Extracellular vesicles (EVs), are naturally occurring cargo delivery tools with the potential to be used as drug vehicles of single agents or combination therapies. We previously demonstrated that human lung cancer cell-derived EVs could be used for the systemic delivery of oncolytic virus (OVs) and chemotherapy drugs such as paclitaxel (PTX), leading to enhanced anti-tumor effects in nude mice. In the current work, we evaluated the biodistribution of EVs by using bioluminescence and fluorescence imaging technologies, thus proving the ability of these EVs-formulations to specifically target the neoplasia, while leaving other body tissues unaffected. Moreover, in vivo imaging of NFκB activation in an immunocompetent reporter mouse model allowed to demonstrate the selective ability of EVs to induce tumor-associated inflammatory reactions, which are characterized by immunogenic cell death and CD3+/CD4+/CD8+ T-cell infiltration. While EVs have the potential to induce a systemic immune reaction by pro-inflammatory cytokines, our study provides compelling evidences of a localized inflammatory effect in the peritumoral area. Collectively, our findings strongly support the systemic administration of EVs formulations with OVs alone or in combination with chemotherapy agents as a novel strategy aimed at treating primary and metastatic cancers.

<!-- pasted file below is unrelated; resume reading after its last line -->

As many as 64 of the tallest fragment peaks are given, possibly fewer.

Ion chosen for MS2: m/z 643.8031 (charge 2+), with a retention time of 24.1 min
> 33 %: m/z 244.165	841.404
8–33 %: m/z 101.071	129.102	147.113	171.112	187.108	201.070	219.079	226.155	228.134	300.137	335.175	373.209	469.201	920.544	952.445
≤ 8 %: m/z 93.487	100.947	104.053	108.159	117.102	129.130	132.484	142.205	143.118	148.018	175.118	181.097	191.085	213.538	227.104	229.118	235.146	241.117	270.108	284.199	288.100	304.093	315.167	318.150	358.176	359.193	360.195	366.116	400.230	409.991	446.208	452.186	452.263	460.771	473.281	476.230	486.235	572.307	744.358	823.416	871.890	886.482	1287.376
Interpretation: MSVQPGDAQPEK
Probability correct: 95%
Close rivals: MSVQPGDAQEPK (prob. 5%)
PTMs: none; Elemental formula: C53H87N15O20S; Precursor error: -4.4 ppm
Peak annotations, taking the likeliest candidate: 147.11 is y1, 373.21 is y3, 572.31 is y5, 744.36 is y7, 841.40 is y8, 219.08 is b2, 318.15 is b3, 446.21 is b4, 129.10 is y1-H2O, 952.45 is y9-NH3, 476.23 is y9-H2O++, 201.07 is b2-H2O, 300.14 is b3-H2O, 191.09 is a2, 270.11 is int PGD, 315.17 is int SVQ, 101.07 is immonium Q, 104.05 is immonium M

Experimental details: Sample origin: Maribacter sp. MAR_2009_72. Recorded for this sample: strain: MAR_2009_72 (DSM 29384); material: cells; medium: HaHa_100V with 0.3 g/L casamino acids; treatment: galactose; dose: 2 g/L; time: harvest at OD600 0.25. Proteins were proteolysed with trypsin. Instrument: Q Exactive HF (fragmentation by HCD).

Extracellular vesicles enhance the targeted delivery of immunogenic oncolytic adenovirus and paclitaxel in immunocompetent mice.

Garofalo Mariangela;
2019

Abstract

Extracellular vesicles (EVs), are naturally occurring cargo delivery tools with the potential to be used as drug vehicles of single agents or combination therapies. We previously demonstrated that human lung cancer cell-derived EVs could be used for the systemic delivery of oncolytic virus (OVs) and chemotherapy drugs such as paclitaxel (PTX), leading to enhanced anti-tumor effects in nude mice. In the current work, we evaluated the biodistribution of EVs by using bioluminescence and fluorescence imaging technologies, thus proving the ability of these EVs-formulations to specifically target the neoplasia, while leaving other body tissues unaffected. Moreover, in vivo imaging of NFκB activation in an immunocompetent reporter mouse model allowed to demonstrate the selective ability of EVs to induce tumor-associated inflammatory reactions, which are characterized by immunogenic cell death and CD3+/CD4+/CD8+ T-cell infiltration. While EVs have the potential to induce a systemic immune reaction by pro-inflammatory cytokines, our study provides compelling evidences of a localized inflammatory effect in the peritumoral area. Collectively, our findings strongly support the systemic administration of EVs formulations with OVs alone or in combination with chemotherapy agents as a novel strategy aimed at treating primary and metastatic cancers.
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Utilizza questo identificativo per citare o creare un link a questo documento: https://hdl.handle.net/11577/3305154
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